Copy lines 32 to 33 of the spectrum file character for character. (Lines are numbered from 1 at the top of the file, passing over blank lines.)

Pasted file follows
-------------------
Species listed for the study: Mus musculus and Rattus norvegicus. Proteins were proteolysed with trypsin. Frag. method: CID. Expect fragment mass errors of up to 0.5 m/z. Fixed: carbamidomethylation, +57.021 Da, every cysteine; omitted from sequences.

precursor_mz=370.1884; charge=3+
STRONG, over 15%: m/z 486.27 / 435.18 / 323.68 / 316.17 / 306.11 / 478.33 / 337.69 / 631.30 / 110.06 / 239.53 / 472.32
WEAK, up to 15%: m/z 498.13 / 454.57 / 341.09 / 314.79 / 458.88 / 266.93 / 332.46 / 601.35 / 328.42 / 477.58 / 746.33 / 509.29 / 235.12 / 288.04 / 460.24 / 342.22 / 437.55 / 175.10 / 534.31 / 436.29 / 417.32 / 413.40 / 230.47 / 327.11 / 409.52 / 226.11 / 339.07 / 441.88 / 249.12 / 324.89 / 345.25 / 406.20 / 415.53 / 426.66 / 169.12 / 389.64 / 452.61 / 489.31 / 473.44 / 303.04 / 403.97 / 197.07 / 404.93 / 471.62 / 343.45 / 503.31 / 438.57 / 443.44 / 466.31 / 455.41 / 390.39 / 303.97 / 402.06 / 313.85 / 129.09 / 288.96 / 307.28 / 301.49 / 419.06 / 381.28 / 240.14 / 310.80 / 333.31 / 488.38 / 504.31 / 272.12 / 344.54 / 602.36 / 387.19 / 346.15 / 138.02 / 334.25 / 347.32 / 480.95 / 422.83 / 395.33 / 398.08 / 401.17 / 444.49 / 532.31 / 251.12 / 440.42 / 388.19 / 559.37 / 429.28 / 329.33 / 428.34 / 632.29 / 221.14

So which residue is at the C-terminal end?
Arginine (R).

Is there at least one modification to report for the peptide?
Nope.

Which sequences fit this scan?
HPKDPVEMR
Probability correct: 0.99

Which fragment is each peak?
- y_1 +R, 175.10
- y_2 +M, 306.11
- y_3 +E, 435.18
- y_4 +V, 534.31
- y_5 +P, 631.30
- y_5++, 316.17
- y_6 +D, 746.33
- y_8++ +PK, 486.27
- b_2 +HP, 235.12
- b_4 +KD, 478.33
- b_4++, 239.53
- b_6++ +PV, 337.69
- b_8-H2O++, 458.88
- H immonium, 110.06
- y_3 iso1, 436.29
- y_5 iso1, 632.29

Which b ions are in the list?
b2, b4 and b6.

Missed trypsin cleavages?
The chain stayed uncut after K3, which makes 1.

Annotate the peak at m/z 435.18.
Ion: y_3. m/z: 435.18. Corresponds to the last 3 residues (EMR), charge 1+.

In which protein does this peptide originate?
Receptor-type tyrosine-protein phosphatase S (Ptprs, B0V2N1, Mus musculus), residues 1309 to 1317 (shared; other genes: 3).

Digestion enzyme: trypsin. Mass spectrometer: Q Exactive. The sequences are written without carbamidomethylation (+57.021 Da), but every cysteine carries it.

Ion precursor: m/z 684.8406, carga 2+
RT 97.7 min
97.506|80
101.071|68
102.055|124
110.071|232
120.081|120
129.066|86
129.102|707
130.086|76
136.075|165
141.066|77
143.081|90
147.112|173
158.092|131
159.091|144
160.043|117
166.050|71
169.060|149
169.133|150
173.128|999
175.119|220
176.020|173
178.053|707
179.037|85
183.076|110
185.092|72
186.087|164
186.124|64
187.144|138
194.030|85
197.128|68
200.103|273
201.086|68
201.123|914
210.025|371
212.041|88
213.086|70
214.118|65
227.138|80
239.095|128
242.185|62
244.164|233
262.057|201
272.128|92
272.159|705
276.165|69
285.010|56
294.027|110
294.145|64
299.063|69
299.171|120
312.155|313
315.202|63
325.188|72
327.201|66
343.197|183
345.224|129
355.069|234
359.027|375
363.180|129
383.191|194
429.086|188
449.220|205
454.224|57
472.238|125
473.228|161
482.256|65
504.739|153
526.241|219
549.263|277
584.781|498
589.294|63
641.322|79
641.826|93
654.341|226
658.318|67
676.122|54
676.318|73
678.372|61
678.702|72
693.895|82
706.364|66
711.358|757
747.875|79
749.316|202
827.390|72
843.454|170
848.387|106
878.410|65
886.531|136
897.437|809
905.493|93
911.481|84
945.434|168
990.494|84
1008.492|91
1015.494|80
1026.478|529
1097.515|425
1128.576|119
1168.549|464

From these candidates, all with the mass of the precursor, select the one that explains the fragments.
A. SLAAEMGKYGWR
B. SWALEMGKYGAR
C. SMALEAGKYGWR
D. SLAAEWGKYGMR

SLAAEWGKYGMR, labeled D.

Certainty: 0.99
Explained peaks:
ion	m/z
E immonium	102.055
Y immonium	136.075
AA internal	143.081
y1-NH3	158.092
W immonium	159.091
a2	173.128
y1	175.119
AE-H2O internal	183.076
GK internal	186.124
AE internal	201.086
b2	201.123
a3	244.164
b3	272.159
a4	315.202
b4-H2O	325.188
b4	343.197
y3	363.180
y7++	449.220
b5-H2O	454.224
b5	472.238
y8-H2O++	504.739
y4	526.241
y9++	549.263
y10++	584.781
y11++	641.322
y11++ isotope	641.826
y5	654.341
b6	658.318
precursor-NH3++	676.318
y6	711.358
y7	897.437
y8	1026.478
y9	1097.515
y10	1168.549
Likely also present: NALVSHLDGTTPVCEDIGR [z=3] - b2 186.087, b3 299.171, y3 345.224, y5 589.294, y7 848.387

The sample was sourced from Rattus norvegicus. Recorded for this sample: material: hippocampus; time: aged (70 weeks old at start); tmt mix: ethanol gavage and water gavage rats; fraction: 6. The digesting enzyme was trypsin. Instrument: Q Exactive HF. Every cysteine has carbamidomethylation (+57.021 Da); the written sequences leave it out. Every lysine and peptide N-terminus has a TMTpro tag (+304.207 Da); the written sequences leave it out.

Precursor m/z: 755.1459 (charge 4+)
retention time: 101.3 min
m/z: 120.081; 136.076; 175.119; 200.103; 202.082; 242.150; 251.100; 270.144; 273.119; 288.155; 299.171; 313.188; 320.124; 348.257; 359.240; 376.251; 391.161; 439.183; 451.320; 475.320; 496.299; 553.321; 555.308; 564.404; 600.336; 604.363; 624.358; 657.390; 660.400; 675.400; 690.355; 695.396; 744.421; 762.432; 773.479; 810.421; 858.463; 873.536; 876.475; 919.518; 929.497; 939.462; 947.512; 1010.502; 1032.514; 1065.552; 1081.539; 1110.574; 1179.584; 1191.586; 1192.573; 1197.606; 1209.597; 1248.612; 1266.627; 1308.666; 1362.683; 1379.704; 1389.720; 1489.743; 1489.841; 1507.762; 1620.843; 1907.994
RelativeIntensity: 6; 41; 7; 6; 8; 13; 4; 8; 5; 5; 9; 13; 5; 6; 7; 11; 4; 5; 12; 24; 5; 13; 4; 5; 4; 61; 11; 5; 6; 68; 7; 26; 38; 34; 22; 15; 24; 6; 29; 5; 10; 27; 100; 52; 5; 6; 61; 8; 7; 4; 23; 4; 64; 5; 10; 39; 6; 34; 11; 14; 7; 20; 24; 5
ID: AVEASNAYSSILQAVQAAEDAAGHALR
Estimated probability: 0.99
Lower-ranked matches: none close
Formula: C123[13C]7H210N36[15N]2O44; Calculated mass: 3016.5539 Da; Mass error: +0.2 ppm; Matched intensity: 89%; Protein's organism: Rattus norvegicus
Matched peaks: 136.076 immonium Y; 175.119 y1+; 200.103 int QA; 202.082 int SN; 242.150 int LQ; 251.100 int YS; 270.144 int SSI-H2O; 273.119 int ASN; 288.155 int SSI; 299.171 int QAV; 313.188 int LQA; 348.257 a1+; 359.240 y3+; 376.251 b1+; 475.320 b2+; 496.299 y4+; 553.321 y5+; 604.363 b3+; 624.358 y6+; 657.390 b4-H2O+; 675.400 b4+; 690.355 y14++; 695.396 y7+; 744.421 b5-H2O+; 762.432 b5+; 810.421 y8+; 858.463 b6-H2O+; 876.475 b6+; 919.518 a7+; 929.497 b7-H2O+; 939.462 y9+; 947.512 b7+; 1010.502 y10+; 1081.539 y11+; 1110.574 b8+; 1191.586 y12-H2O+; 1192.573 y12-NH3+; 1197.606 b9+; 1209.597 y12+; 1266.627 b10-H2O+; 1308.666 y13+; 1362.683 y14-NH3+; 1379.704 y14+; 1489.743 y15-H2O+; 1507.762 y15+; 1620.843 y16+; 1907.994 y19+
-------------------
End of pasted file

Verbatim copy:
The chain stayed uncut after K3, which makes 1.

Annotate the peak at m/z 435.18.